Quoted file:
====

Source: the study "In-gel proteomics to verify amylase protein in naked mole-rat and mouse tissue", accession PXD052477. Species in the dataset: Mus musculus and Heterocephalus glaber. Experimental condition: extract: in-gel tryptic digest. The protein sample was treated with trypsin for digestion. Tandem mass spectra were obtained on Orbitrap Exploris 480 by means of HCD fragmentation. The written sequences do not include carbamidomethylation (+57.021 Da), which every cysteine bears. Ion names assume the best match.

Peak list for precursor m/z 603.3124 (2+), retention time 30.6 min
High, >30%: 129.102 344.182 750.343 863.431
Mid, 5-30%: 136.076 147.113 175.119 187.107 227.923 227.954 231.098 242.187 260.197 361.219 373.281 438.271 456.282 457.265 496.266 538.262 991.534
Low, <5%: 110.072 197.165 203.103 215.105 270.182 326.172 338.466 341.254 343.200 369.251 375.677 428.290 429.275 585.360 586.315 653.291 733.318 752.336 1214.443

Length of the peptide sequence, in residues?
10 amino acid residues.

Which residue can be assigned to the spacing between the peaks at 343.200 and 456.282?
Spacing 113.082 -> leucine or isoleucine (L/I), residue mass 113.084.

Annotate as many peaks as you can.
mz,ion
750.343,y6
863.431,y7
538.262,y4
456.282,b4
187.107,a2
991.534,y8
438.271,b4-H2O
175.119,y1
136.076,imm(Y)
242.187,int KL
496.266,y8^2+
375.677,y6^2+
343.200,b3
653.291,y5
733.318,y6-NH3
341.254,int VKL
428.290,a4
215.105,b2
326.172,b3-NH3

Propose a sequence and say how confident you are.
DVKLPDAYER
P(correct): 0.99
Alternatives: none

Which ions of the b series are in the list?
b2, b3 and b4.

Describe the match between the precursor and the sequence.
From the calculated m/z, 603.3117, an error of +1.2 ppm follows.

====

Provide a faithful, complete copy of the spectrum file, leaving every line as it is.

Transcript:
Source: the study "In-gel proteomics to verify amylase protein in naked mole-rat and mouse tissue", accession PXD052477. Species in the dataset: Mus musculus and Heterocephalus glaber. Experimental condition: extract: in-gel tryptic digest. The protein sample was treated with trypsin for digestion. Tandem mass spectra were obtained on Orbitrap Exploris 480 by means of HCD fragmentation. The written sequences do not include carbamidomethylation (+57.021 Da), which every cysteine bears. Ion names assume the best match.

Peak list for precursor m/z 603.3124 (2+), retention time 30.6 min
High, >30%: 129.102 344.182 750.343 863.431
Mid, 5-30%: 136.076 147.113 175.119 187.107 227.923 227.954 231.098 242.187 260.197 361.219 373.281 438.271 456.282 457.265 496.266 538.262 991.534
Low, <5%: 110.072 197.165 203.103 215.105 270.182 326.172 338.466 341.254 343.200 369.251 375.677 428.290 429.275 585.360 586.315 653.291 733.318 752.336 1214.443

Length of the peptide sequence, in residues?
10 amino acid residues.

Which residue can be assigned to the spacing between the peaks at 343.200 and 456.282?
Spacing 113.082 -> leucine or isoleucine (L/I), residue mass 113.084.

Annotate as many peaks as you can.
mz,ion
750.343,y6
863.431,y7
538.262,y4
456.282,b4
187.107,a2
991.534,y8
438.271,b4-H2O
175.119,y1
136.076,imm(Y)
242.187,int KL
496.266,y8^2+
375.677,y6^2+
343.200,b3
653.291,y5
733.318,y6-NH3
341.254,int VKL
428.290,a4
215.105,b2
326.172,b3-NH3

Propose a sequence and say how confident you are.
DVKLPDAYER
P(correct): 0.99
Alternatives: none

Which ions of the b series are in the list?
b2, b3 and b4.

Describe the match between the precursor and the sequence.
From the calculated m/z, 603.3117, an error of +1.2 ppm follows.